Epistemicism about vagueness is the view that vagueness, or indeterminacy, is an epistemic matter. Truthmaker-gap epistemicism is the view that indeterminate truths are indeterminate because their truth is not grounded by any worldly fact. Both epistemicism in general and truthmaker-gap epistemicism originated in Roy Sorensen's work on vagueness. My aim in this paper is to give a characterization of truthmaker-gap epistemicism and argue that the view is incompatible with higher-order vagueness: vagueness in whether some case (...) of the form ‘it is determinate that A’ or ‘it is indeterminate whether A’ is true. Since it is highly likely that there is higher-order vagueness (and indeed, Sorensen is adamant that there is higher-order vagueness), truthmaker-gap epistemicism is in an uncomfortable position. (shrink)
Derek Parfit's combined-spectrum argument seems to conflict with epistemicism, a viable theory of vagueness. While Parfit argues for the indeterminacy of personhood, epistemicism denies indeterminacy. But, we argue, the linguistically based determinacy that epistemicism supports lacks the sort of normative or ontological significance that concerns Parfit. Thus, we reformulate his argument to make it consistent with epistemicism. We also dispute Roy Sorensen's suggestion that Parfit's argument relies on an assumption that fuels resistance to epistemicism, namely, (...) that 'the magnitude of a modification must be proportional to its effect.'. (shrink)
There are three main traditional accounts of vagueness : one takes it as a genuinely metaphysical phenomenon, one takes it as a phenomenon of ignorance, and one takes it as a linguistic or conceptual phenomenon. In this paper I first very briefly present these views, especially the epistemicist and supervaluationist strategies, and shortly point to some well-known problems that the views carry. I then examine a 'statistical epistemicist' account of vagueness that is designed to avoid precisely these problems – it (...) will be a view that provides an account of the phenomenon of vagueness as coming from our linguistic practices, while insisting that meaning supervenes on use, and that our use of vague terms does yield sharp and precise meanings, which we ignore, thus allowing bivalence to hold. (shrink)
Epistemicism seems to be the most dominating approach to vagueness in the recent twenty years. In the logical and philosophical tradition, e.g. Peirce, vagueness does not depend on human knowledge. Epistemicists deny this fact and contend that vagueness is merely the result of our imperfect mind, our dearth of knowledge, sort of phantom, finally, that it simply does not exist. In my opinion, such a stance not only excludes vagueness comprehended in terms of human knowledge, but which is worse, (...) stems from spurious logical arguments. The part of arguments called Sorensen’s Arguments or even Proofs were the subject of my analysis in the book Paradoksy (2006; in Polish) and in the paper “Epistemicism and Roy Sorensen Arguments” published in the Bulletin of the Section of Logic (2007). Here I shall only briefly refer to these works and focus mainly on the arguments launched by Tymothy Williamson. One of them is to uncover why we are not able to recognize the alleged sharp boundary between positive and negative extensions of any vague predicates. Williamson’s reasoning is based on his margin for error principle. Another argumentation of Williamson aims at the refutation of the principle I know that I know. It should be emphasized that all the aforementioned arguments are fundamental for epistemicism and all of them are fallacious because of either formal or false-premise fallacy. There is the circumstance that we cannot deem epistemicism logical. Finally, we show that within the epistemic frame the following thesis is valid: if what epistemicism states is the case, then what epistemicism states is not the case. This immediately implies (by ‘(p → ¬p) → ¬p’) that it is not the case what epistemicism states. So, either epistemicism or logic. (shrink)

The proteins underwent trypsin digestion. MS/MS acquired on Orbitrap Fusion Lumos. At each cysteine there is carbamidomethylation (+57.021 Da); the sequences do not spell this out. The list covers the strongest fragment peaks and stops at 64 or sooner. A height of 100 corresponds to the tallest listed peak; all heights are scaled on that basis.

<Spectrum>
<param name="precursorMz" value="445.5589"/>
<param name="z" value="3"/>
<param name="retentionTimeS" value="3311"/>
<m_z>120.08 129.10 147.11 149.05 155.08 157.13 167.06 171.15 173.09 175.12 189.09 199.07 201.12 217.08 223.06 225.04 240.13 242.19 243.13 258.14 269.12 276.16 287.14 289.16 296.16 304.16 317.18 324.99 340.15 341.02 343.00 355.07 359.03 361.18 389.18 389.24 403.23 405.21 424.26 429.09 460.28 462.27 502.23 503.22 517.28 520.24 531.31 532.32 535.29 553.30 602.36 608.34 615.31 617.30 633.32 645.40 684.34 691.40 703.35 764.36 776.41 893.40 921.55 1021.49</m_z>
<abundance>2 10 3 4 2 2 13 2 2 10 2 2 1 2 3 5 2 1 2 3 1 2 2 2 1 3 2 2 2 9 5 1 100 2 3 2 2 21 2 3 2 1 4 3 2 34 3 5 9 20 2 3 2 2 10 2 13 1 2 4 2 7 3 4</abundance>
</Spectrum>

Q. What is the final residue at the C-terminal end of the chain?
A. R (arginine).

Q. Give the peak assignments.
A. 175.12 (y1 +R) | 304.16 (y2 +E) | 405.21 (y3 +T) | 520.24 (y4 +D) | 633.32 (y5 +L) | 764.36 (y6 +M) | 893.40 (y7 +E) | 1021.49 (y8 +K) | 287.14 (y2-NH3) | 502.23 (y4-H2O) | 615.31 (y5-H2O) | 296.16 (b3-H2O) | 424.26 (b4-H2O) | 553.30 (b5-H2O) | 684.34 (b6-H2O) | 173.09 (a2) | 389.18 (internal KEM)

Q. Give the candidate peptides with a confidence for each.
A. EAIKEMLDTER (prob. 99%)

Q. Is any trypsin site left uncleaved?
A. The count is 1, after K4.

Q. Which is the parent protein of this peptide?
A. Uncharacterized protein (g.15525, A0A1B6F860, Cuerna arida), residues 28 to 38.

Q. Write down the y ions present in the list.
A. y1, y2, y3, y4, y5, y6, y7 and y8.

Let us say that the proposition that p is transparent just in case it is known that p, and it is known that it is known that p, and it is known that it is known that it is known that p, and so on, for any number of iterations of the knowledge operator ‘it is known that’. If there are transparent propositions at all, then the claim that any man with zero hairs is bald seems like a good candidate. (...) We know that any man with zero hairs is bald. And it also does not seem completely implausible that we know that we know it, and that we know that we know that we know it, and so on. (shrink)